FOLLOWUP: Demolition planned for gutted Lam-Bow Apartments building

pumpandflames

Four months ago today, a three-alarm fire gutted one building at the Lam-Bow Apartments complex in Delridge. More than 40 people lost their homes; many stayed in a temporary shelter at Delridge Community Center until the Seattle Housing Authority found new places for them to live. The fire’s cause was never determined.

During her appearance at this week’s “State of Delridge” community-group meeting in Highland Park (WSB coverage here), Councilmember Lisa Herbold was asked about plans for the charred building. That reminded us we had not followed up on it lately, so we took the question to SHA spokesperson Kerry Coughlin, who told us, “The building has been deemed unsalvageable. We will have to take it down completely. That much has been decided. What hasn’t yet been determined is what happens after that and when. We are still looking at options.” As for the demolition timeline, “We have submitted all the paperwork and fees to the City for the permit and are just waiting on that. As soon as we get it we will begin the work.” City files show, in fact, that the demolition-permit application for the building at 6955 Delridge Way SW went in just yesterday.

5 Replies to "FOLLOWUP: Demolition planned for gutted Lam-Bow Apartments building"

  • Michelle January 27, 2017 (4:55 pm)

    Am I being too optimistic that they’ll build taller, increased unit building in its place set aside 100% for low income housing?

    • Amber January 27, 2017 (7:09 pm)

      I certainly hope that’s what happens! Land set aside for low income housing is too precious to waste. 

      • Amber January 27, 2017 (7:17 pm)

        On further inspection, the Pre-Application Site Visit Report (http://dpddata1.seattle.gov/dpd/Apps/PPAR/6565362.pdf) says the intention is “…to replace the lost units on-site and design work is underway.” Hurrah!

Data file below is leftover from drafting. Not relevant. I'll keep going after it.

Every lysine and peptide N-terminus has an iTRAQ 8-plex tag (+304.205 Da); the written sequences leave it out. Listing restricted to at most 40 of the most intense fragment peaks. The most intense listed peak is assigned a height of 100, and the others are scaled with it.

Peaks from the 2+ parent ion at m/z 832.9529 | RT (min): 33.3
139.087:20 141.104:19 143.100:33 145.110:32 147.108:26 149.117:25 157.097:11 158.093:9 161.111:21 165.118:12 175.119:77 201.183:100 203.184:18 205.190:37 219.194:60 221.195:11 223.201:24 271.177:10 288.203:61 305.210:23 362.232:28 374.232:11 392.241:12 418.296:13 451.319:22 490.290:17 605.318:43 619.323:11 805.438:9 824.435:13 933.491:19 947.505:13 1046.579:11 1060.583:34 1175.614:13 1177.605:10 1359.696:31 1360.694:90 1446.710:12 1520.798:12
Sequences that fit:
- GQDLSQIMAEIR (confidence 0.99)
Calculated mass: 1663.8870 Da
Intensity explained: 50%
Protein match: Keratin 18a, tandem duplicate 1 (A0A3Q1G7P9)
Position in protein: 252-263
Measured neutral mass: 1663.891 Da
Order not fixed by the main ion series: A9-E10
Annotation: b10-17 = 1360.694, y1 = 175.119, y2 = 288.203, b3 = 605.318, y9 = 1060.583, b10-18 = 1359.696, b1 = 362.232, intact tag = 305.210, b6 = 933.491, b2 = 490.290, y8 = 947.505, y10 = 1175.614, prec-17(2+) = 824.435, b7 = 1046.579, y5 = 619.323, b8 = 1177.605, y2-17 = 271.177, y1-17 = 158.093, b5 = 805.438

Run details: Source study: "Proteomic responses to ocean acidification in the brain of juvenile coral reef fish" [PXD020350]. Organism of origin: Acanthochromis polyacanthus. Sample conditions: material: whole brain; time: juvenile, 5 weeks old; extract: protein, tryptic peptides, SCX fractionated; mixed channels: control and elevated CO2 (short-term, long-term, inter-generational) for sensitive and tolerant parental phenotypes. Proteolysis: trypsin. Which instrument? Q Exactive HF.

• WSB January 27, 2017 (7:26 pm)

          Yes, given that the city is looking for additional properties in their surplus portfolio that could be used for housing, SHA really couldn’t have done anything else here. It is not zoned to go taller, however – it’s LR3 – zoning definitions:

          https://www.seattle.gov/dpd/cs/groups/pan/@pan/documents/web_informational/dpds021571.pdf

          (though under the HALA MHA rezoning proposal, all multifamily/commercial property would be upzoned, so that could add a floor or so, though that’s believed to be a year from any kind of finalization)

  • Geoff January 28, 2017 (8:39 am)

    Did they ever allow the families to go back in and salvage their belongings?

    The last mention was that nobody was allowed in pending a structural assessment, and I have to assume that letting what survived the fire sit in the exposed wet post fire wouldn’t dare well.

    Just curious if everyone lost everything or if some could recover their keepsakes.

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